Introduce us to your two watches you have here today, where did you acquire them and what's the story behind them?
The Nigel Cabourn I purchased was a collaboration with Timex. He’s done a few different pieces with Timex and they all reference military field watches, World War Two, and the “Dirty Dozen”. This one personally stuck out to me because of the deep yellow face, it’s a nice pop of colour that works really well.
The red second hand is a great added touch as well. How long have you had this for?
Probably a year now, so not too long.
Is this your daily wearer?
Yeah this one sees the most wrist time. To be honest both of my watches are out of battery [laughs], I haven’t had a chance to replace them thanks to lockdown.
[laughs] Fair enough.
The other watch here is a vintage Braun AW20 from the late 1980’s. This for me is the first Braun piece that I saw which sums up their design approach and aesthetic so so well. The super refined geometric lines of the case stood out to me. The yellow second and the other drop of colour pointing to the date comes together so nicely.
It’s crazy how flat the lugs are on this. Even though it's quartz it’s almost like a plate.
Yeah there’s no curvature at all.
Honestly the Jaeger-LeCoultre Reverso is something I’ve been wanting for a while. I don’t know what it is about it but just the fact it has a function to flip around has always made it feel like a spy watch to me [laughs]. It also has a great history as well, wasn’t it made for polo players?
That’s correct - it was made for polo players to flip the watch face for protection. Then it quickly became a popular dress watch and a really popular gift watch from wives to their husbands.
Ah, I didn’t know that.
Essentially it was so you could reverse it then engrave the plain back.
I don’t have a dress watch so I think it would fit in nicely.
Yeah the two that you have are more towards the functional, everyday, utilitarian style.
For sure. I also think a Rolex Explorer would be a nice addition. As you’ve said off-interview about how Rolex has pioneered the watch industry for so long there’s something special in regards to that and wanting to own a piece to be affiliated. It’s similar to furniture, for instance that Eames chair you’re sitting on was a huge breakthrough in how a seat is constructed. A single piece of material cuts back on production time and costs massively.
And Ray & Charles Eames were focussing on researching human anatomy to design their pieces. I assume that was groundbreaking at the time to think about how humans actually move and sit.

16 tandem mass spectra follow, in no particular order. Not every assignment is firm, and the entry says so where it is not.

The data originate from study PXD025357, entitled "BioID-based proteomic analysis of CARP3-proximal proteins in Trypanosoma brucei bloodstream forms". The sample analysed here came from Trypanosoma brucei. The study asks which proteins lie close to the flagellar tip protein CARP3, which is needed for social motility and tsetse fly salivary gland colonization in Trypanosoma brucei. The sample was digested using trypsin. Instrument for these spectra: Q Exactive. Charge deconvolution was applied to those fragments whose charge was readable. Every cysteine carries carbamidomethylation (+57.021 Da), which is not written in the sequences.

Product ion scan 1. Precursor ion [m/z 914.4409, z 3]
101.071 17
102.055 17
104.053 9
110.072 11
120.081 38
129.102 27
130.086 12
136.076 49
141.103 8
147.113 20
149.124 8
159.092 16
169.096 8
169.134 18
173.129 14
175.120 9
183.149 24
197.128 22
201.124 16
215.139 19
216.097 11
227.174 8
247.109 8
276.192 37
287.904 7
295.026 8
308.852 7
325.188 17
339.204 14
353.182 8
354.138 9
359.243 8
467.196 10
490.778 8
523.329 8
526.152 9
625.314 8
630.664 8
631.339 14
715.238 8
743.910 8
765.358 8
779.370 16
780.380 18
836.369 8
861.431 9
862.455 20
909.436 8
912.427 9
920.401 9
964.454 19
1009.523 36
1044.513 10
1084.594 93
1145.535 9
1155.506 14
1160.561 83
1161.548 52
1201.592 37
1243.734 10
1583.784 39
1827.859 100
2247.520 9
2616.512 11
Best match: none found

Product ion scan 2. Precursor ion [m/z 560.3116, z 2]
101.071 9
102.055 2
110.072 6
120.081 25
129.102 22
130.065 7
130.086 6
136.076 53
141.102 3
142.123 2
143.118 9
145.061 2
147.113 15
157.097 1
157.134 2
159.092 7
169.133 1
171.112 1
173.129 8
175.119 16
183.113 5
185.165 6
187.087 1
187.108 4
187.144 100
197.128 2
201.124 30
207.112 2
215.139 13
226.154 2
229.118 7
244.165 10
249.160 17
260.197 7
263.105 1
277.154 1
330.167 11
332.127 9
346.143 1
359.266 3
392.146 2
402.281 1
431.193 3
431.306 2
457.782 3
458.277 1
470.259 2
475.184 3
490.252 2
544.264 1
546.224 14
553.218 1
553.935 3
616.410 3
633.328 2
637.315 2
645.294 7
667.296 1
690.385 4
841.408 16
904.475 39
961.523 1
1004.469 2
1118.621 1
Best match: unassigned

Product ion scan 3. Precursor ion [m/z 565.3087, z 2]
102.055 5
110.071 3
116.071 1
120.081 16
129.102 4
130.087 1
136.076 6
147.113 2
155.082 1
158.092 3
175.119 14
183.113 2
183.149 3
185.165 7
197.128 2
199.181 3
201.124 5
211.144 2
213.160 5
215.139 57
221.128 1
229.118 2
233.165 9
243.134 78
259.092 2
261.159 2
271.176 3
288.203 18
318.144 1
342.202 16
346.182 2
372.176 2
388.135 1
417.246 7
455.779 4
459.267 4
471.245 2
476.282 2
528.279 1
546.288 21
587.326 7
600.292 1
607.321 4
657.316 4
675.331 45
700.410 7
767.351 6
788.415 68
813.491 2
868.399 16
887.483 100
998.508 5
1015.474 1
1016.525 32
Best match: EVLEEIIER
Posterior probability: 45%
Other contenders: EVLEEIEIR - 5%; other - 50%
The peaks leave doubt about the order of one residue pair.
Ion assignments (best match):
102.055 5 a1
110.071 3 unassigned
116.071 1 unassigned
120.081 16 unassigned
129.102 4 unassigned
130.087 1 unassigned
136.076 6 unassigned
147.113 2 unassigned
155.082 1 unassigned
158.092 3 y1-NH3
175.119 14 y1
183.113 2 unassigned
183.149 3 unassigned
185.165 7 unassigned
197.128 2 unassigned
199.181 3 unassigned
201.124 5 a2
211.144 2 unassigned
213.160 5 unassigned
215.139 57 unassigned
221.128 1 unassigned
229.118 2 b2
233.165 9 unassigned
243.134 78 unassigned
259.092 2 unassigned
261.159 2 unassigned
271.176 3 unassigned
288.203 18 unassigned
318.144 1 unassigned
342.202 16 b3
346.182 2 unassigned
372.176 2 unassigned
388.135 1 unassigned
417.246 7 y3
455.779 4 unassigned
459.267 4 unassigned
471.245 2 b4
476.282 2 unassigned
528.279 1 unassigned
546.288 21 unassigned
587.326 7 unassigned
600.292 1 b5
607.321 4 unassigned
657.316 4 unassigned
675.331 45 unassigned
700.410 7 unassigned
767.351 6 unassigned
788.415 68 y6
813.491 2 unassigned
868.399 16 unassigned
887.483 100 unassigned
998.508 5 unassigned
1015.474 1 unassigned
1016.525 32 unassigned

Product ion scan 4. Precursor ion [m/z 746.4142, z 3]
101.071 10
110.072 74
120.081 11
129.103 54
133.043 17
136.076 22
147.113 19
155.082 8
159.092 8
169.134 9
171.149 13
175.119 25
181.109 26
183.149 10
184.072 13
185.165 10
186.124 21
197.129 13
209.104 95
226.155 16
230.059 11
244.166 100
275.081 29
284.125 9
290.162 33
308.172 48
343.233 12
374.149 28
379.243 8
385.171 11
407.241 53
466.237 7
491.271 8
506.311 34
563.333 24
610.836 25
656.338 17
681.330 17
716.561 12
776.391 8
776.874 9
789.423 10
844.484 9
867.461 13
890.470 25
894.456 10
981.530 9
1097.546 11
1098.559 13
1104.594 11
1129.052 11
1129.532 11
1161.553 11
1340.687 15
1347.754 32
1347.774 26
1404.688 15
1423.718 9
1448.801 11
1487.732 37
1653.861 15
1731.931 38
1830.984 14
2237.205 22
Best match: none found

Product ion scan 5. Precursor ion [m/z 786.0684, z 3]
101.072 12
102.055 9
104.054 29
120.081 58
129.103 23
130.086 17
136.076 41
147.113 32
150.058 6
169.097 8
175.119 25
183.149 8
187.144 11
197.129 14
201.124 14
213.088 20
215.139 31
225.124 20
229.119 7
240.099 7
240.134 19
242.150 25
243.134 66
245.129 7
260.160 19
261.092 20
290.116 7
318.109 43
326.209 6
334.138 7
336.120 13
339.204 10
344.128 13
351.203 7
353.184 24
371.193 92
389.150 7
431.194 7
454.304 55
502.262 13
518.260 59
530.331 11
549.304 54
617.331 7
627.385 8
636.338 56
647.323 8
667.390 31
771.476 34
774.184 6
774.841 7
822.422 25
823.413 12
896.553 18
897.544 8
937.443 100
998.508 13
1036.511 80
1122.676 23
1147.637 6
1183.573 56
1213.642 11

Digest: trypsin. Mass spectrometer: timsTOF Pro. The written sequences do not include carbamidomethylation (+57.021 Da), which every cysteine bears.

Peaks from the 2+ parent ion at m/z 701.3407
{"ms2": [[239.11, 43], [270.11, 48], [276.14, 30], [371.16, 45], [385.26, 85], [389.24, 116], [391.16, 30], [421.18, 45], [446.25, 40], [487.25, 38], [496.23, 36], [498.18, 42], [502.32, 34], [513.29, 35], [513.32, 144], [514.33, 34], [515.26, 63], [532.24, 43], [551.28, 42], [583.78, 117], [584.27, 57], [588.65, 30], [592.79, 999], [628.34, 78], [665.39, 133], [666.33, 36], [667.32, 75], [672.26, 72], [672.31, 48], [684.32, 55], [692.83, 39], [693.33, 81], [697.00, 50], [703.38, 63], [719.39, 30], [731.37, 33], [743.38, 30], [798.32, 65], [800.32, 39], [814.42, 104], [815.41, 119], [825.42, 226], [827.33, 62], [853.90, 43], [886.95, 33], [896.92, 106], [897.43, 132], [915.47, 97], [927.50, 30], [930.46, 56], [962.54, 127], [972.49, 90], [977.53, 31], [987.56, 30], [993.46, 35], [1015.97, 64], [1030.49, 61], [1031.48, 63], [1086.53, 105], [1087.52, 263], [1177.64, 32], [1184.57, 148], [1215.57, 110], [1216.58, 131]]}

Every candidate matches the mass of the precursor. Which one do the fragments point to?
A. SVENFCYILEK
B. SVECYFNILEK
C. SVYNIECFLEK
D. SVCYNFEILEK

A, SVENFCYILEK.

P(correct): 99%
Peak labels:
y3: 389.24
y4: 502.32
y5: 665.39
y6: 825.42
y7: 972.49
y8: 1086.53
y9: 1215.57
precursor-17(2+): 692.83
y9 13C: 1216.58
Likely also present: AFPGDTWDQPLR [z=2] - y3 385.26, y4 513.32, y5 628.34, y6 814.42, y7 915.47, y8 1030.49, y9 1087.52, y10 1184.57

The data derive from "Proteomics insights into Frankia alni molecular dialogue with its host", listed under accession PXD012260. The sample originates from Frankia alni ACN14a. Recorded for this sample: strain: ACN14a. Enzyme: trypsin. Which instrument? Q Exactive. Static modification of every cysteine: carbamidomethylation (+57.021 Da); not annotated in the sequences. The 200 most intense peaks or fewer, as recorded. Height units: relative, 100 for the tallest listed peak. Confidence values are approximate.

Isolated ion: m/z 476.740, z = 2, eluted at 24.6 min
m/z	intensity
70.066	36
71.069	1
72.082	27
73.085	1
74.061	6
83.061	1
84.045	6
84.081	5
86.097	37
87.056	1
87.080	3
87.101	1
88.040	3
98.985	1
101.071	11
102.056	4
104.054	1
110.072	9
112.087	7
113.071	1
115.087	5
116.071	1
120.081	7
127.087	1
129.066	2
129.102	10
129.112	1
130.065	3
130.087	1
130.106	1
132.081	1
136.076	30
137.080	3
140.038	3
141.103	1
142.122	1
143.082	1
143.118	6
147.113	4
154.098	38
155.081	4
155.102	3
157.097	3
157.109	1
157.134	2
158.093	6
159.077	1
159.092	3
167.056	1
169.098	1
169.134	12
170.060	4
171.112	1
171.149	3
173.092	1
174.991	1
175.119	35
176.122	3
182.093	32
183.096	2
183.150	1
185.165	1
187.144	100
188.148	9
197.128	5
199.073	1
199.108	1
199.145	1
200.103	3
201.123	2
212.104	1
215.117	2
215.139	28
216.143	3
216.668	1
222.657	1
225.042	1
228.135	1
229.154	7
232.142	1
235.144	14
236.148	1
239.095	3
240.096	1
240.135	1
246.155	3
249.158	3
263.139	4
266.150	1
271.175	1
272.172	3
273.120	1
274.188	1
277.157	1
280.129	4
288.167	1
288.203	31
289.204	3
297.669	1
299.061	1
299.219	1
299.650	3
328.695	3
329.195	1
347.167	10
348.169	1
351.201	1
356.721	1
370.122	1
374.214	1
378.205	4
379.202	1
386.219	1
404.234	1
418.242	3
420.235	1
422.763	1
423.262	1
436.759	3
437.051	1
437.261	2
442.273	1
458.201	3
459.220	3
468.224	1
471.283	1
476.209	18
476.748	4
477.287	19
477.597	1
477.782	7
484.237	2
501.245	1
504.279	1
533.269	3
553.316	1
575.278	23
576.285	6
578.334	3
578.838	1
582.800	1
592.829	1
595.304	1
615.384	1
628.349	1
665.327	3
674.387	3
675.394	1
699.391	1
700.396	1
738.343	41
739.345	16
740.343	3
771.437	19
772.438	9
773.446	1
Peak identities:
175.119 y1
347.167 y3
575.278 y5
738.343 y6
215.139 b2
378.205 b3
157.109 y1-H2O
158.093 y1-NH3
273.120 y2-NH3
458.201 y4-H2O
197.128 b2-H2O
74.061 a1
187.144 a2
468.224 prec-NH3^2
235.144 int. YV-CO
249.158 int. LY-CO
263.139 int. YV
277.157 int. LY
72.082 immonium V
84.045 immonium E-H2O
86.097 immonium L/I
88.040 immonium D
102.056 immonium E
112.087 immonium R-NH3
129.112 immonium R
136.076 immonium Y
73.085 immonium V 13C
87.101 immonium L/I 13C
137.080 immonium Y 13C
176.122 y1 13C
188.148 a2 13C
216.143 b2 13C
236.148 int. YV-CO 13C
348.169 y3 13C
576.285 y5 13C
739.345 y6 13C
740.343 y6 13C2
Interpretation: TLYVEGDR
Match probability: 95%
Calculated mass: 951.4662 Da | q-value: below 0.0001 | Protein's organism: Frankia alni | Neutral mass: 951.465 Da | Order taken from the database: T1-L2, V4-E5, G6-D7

Exactly, ergonomics. When you use or see a piece of that history and try to understand what they were trying to achieve - whether it's a watch to check the time or sitting in a chair for comfort it really can be a special moment.
What’s interesting is that we may take furniture for granted. I don’t think people realise the technological advances that have been made in the industry.
Like the USM Haller over there, to have it be modular so you can change pieces out and grow it out over time was surely a massive game changer?
Most definitely, it’s unique. We take a lot of that for granted.
Do you think people should be buying large pieces for their home or smaller pieces that are curated for their home? What’s your take if clients ask you for interior design advice?
I wouldn’t say I take a unique approach to this but I love the idea of purchasing really specific pieces that are small and dotting them around your space. Obviously you need your core pieces such as a sofa, dining table, maybe a shelving set or bookcase. People should play around with chairs more. Try four different styles around one table. Have a chair against a wall for sitting when you need to put your shoes on. You can add interesting things all over the place and that’s nice.
I wince a little bit when I see the perfectly designed fresh interior. Crispy white everything. It loses a lot of that lived in quality.
There’s no character.
Yeah, there’s no character at all. I can understand why people like that but I can’t imagine living in a space like that, I don’t think that would be enjoyable [laughs].
What does the future hold for Kiosk?
I was meant to have a pop up space but that’s been pushed back so keep an eye out for that in the new year. I’d love to see the showroom here grow. To be able to sit down, touch and feel these items gives a more tangible quality. I’m definitely looking to expand more on that retail idea and give an in-person experience, it’s really important.